Inside of Paddy’s Fight Club, the thunk of fists on leather echo off the mirrored walls as a group of two dozen expats sweat to the shouts of Khmer boxing combinations.
“There’s no better way to keep fit, lose weight and get toned than Khmer boxing,” says Paddy Carson, owner of Paddy’s Fight Club and Gym.
Khmer boxing — a style of kickboxing that uses the hands, feet, knees and elbows — is more than just a highly effective fighting art and form of self-defense. Training in the art is great for strengthening muscles and cardiovascular conditioning, Carson says. And there are other health benefits, such as strengthening the immune system and reducing cholesterol.
“It’s the number one medicine without taking medicine,” Carson says, as regulars filter in before a recent Monday evening class.
Students are mostly Phnom Penh-based expats, although tourists occasionally drop in to train with Carson and his fighters.
Claudio Feo, a native of Italy who works for a Norwegian NGO, began training with Paddy in 2007.
“Two and a half years ago,” Feo says, “I was eleven and a half kilograms heavier and a lot slower. It’s a lot of fun.”
Tara Dermott, an expat from the U.S., started coming to the class in February. “I love it. I’m a little addicted,” she says. “It’s really empowering.”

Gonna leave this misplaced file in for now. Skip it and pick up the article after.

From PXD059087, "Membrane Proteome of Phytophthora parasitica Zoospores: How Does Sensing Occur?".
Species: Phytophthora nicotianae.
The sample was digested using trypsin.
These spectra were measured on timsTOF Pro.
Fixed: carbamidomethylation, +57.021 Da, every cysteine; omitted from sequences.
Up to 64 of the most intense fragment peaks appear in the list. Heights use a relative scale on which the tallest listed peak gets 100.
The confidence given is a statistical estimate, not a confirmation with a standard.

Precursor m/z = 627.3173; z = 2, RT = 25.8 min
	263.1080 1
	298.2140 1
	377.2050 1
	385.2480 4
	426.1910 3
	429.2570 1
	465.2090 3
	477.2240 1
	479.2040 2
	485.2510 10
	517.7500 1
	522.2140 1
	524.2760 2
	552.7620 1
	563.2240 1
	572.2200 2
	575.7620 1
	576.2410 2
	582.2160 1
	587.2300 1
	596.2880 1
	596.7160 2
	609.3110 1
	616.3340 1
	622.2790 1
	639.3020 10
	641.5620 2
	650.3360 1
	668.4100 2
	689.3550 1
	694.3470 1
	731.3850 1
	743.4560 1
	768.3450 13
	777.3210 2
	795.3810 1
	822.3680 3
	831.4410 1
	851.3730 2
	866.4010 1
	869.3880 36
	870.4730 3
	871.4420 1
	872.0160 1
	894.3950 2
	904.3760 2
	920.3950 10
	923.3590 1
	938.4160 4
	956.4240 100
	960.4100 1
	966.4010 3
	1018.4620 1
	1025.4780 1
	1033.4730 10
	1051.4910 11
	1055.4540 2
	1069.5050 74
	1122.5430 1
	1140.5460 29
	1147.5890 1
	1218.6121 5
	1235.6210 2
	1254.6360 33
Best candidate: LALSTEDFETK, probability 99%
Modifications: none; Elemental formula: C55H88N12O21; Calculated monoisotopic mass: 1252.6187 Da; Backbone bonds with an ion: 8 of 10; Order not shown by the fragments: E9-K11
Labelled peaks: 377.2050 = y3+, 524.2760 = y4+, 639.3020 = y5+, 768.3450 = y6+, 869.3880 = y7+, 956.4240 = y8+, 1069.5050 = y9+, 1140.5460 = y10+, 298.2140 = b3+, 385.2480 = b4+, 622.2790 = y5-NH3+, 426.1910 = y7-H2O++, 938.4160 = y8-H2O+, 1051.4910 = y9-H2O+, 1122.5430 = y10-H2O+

The gym consists of two full-sized boxing rings, several heavy bags, speed bags, some cardio equipment and a weight room. Boxing gloves are available for those who don’t have their own gloves.
The class is non-contact, so the risk of injury is slight. Students work through a circuit, hitting focus pads, held by Carson and his Khmer trainers, or heavy bags in 3-minute rounds. The workout wraps up with stomach crunches and push-ups.
The class is suited to men and women of all ages, Carson says, adding that a person is never too old to train in kickboxing for fitness.
For those with more serious intent, the club’s real fighters train Monday to Thursday at 5:00 pm, and all are welcome.
Paddy’s gym is also home to the Angkor Youth Boxing Club, which teaches Western-style boxing to underprivileged Cambodian youth.
“My dream when I first came to Cambodian was to create a world champion in Western boxing who is Khmer,” Carson says.
The youth train for free and some of them come from an orphanage near the gym. Carson is always looking for sponsors for the young fighters who he wants to have a “better life.”
Carson has been in the fight game as a fighter, trainer and promoter for 42 years. He started boxing as a kid in Durban, South Africa, and went on to train in two different styles of karate before eventually moving to Thailand in the early 1990s.
He moved to Phnom Penh eight years ago and opened his first gym near the Japanese bridge, but he has since moved.
Paddy’s Fight Club is now located at No. 46, Street 428. The kickboxing class takes place on Mondays and Wednesdays from 7 to 8 pm. The cost is $5, which includes use of the weight room. People can use the gym, which is open every day, at a cost of $2.